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 Table of Contents  
ORIGINAL ARTICLE
Year : 2014  |  Volume : 6  |  Issue : 1  |  Page : 35-38

Comparison of vertical sleeve gastrectomy versus biliopancreatic diversion


Department of Surgery, Abington Memorial Hospital, Abington, Pennsylvania, USA

Date of Web Publication27-Jan-2014

Correspondence Address:
Iswanto Sucandy
Abington Memorial Hospital, 1200 Old York Road, Abington, Pennsylvania
USA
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Source of Support: None, Conflict of Interest: None


DOI: 10.4103/1947-2714.125865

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  Abstract 

Background: Vertical sleeve gastrectomy (VSG) was originally performed as the first-stage of biliopancreatic diversion with duodenal switch (BPD/DS) for superobesity as a strategy to reduce perioperative complications and morbidity. VSG is now considered a definitive procedure because of its technical simplicity and promising outcomes. Aims: To analyze the outcomes of laparoscopic VSG and to compare them with those of single-stage laparoscopic BPD/DS. Materials and Methods: A retrospective review of 200 consecutive patients who underwent VSG and BPD/DS between 2008 and 2011. Results: A total of 100 patients underwent laparoscopic VSG and 100 patients underwent laparoscopic BPD/DS. The patients in VSG group were older, but gender distribution and body mass index were comparable. Mean operative time for VSG was significantly shorter compared with that of BPD/DS. A single patient in each groups required open conversion. Staple line leak (n = 1) and intraluminal hemorrhage into the newly-created sleeve (n = 1) occurred in the BPD/DS group. Mean length of stay was shorter after VSG (3.1 vs. 3.9 days). At 6 months postoperatively, excess weight loss between the two groups revealed statistically significant difference, favoring BPD/DS. Conclusions: Despite promising outcomes and technical simplicity of VSG, BPD/DS provides significantly superior excess weight loss in morbidly obese patients.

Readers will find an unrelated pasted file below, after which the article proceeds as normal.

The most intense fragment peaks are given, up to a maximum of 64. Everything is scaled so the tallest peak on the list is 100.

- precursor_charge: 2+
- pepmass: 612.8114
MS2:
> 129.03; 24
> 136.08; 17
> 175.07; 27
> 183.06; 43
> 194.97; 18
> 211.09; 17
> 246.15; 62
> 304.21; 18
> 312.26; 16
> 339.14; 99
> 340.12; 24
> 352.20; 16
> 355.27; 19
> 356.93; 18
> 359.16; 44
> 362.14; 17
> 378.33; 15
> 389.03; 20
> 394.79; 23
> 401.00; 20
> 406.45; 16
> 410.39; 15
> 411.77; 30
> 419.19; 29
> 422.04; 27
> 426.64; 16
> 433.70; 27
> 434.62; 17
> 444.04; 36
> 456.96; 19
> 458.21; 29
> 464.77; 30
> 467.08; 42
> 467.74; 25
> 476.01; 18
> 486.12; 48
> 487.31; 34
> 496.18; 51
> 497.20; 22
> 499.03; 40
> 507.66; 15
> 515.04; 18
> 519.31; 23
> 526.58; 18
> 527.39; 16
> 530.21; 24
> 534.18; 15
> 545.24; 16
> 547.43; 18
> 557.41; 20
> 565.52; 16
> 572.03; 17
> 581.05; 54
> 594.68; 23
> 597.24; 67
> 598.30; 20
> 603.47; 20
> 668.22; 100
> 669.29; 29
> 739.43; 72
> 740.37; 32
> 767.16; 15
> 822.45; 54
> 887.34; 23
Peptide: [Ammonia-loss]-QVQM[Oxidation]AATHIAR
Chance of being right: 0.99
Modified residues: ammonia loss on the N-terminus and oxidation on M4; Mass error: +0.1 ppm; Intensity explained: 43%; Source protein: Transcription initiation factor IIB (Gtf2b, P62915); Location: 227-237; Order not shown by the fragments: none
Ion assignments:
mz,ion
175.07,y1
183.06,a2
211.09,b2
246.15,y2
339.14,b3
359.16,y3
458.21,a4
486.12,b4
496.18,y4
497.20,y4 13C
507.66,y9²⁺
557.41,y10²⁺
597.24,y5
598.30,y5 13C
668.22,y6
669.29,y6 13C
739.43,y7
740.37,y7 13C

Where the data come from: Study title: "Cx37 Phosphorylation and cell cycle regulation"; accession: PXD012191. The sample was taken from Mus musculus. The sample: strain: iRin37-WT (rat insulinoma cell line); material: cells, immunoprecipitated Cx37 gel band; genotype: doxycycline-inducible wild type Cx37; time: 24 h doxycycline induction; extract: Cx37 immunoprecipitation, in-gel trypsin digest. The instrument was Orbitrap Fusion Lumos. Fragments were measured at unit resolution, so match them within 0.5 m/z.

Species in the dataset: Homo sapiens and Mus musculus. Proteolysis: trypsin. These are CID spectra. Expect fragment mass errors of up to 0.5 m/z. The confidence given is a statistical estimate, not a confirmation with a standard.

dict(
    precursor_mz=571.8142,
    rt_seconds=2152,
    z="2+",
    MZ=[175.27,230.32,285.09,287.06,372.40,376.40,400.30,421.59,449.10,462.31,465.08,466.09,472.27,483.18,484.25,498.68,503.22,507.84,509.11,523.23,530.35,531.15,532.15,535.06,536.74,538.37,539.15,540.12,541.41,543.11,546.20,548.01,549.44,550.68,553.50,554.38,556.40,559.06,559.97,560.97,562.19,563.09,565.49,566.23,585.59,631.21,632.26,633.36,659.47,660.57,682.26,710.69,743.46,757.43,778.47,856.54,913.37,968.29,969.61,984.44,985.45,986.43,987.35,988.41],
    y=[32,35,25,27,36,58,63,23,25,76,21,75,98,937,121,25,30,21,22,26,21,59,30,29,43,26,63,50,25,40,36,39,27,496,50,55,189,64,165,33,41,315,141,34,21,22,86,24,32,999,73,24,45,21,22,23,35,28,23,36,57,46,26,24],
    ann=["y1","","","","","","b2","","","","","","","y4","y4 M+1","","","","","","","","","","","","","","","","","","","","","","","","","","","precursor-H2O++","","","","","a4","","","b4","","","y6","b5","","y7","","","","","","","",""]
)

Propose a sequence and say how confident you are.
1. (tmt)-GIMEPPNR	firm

Keywords: Biliopancreatic diversion, biliopancreatic diversion, comparison, sleeve gastrectomy


How to cite this article:
Sucandy I, Titano J, Bonanni F, Antanavicius G. Comparison of vertical sleeve gastrectomy versus biliopancreatic diversion. North Am J Med Sci 2014;6:35-8

How to cite this URL:
Sucandy I, Titano J, Bonanni F, Antanavicius G. Comparison of vertical sleeve gastrectomy versus biliopancreatic diversion. North Am J Med Sci [serial online] 2014 [cited 2019 Nov 14];6:35-8. Available from: http://www.najms.org/text.asp?2014/6/1/35/125865


  Introduction Top


Failure to achieve satisfactory weight loss has been reported in several series of morbidly obese patients who underwent bariatric procedures. [1],[2] The result of inferior weight loss after Roux-en-Y gastric bypass (RYGB) in high body mass index (BMI) patients has led to the development of biliopancreatic diversion with duodenal switch (BPD/DS). [2] The technical complexity of BPD/DS and its significant perioperative risks in the supermorbidly obese patients have resulted in a two-stage approach. In this method, a vertical sleeve gastrectomy (VSG) is initially performed, followed by a second-stage malabsorptive procedure after the initial weight loss and resolution of the obesity-related comorbidities.

In the early era of minimally invasive surgery, laparoscopic VSG was proposed as a staged approach to the BPD/DS for high-risk super morbidly obese patients. [3],[4] In the last decade, however, laparoscopic VSG has been increasingly considered by many bariatric surgeons as definitive procedure because of its promising early and midterm outcomes. The technical simplicity and more modest learning curve of laparoscopic VSG have contributed to its rapid adoption among bariatric surgeons.